Today the insights of the sociology of knowledge are presupposed in the academy and more generally in public discourse: people are well aware that anyone who seeks to persuade always has a background and an agenda that largely account for their views. You can always be assured that when I preach it is because it is where my thinking is at and while it may be made up of others thinking it is no one else’s thoughts.

It is true that the relatedness of thought to temporal particularities raises the question of relativism, but most people appreciate that the partiality of particular points of view can be reconciled with some elementary contact with reality that can be known and shared. Some of the things I say make sense. In fact, this represents the general condition of human knowledge, and it is not relativistic. But once again, the feigned autonomy of individualism surrenders all hope of getting at the truth, because important truths can be approached only gradually through conversation. That’s why we have our discussion time, because without that they would remain more subjective and further from the truth than they need be. The phrase “spiritual solidarity” might be used to describe the way individuals can choose their communities and create bonds of community across the lines of material, psychic, or intellectual boundaries.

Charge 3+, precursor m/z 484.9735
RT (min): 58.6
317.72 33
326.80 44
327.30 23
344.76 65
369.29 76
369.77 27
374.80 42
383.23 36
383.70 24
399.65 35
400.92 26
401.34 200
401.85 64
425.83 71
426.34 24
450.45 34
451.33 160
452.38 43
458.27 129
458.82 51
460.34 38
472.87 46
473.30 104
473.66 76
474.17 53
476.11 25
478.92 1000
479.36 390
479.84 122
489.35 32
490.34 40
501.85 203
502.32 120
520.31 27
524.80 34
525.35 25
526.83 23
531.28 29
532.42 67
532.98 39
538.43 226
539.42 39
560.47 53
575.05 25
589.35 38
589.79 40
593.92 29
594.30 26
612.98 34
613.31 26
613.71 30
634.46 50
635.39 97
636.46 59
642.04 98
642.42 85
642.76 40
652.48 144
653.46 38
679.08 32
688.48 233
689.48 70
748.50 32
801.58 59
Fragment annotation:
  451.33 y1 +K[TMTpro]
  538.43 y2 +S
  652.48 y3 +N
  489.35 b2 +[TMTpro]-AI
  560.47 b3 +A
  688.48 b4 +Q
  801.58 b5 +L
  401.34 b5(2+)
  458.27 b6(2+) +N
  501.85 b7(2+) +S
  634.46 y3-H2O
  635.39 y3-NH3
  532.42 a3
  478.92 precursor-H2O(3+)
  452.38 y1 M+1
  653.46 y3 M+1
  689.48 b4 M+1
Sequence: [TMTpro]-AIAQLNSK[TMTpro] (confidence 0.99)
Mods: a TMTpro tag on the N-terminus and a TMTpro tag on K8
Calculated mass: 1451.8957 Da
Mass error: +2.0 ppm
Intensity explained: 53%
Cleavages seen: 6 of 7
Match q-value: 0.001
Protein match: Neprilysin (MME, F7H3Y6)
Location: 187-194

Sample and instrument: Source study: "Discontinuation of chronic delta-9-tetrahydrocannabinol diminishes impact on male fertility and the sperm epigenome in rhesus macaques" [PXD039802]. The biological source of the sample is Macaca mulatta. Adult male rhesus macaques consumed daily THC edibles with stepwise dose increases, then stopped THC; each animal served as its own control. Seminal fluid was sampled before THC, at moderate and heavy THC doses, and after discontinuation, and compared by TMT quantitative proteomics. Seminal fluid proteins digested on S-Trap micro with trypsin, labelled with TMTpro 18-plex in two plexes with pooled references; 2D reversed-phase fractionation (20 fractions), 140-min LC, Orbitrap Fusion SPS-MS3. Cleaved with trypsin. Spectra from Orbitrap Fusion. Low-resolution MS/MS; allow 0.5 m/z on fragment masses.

Now having said all that technical stuff we return to our text and to what we think is the central focus of all of John’s writings:  Life! Hopeful life! Abundant life! John’s celebration of the Easter message points to life as its message. Before and after Easter it is still life. Indeed, in John’s story, Easter it seems, coincides with Pentecost. The post-Easter Jesus appears, breathes, sends and commissions – all in one burst of ‘holy energy’. The change is, now there are new bearers of that life. The Spirit given without measure to Jesus (to use traditional language), now operates without measure among the disciples
and makes Jesus’ presence real to them. So they came to reaffirm their own commitment
to the values and vision stamped into his life by his words and deeds.

The good news of Easter according to storyteller John, is not just the final scene as it is in fairy tales that say everyone ‘lives happily ever after’.For John, Easter is the beginning of an open-ended future. Or as Michael Benedikt says in another of his meditations: “God is practiced, like dance, like music, like kindness, like love… theopraxy.” (Benedikt 2007:4) Resurrection begins when we accept the call to open closed doors and leave our places of hiding. Amen.

Alves, R. The Poet, the Warrior, the Prophet. London. SCM Press/Trinity Press, 1990.
Benedikt, M. God is the Good We Do. Theology of Theopraxy. New York. Bottino Books, 2007.
Cupitt, D. Life, Life. Santa Rosa. Polebridge Press, 2003.
Macnab, F.  Hope: The Deeper Longings of the Mind and Heart. Richmond. Spectrum Publications, 1996.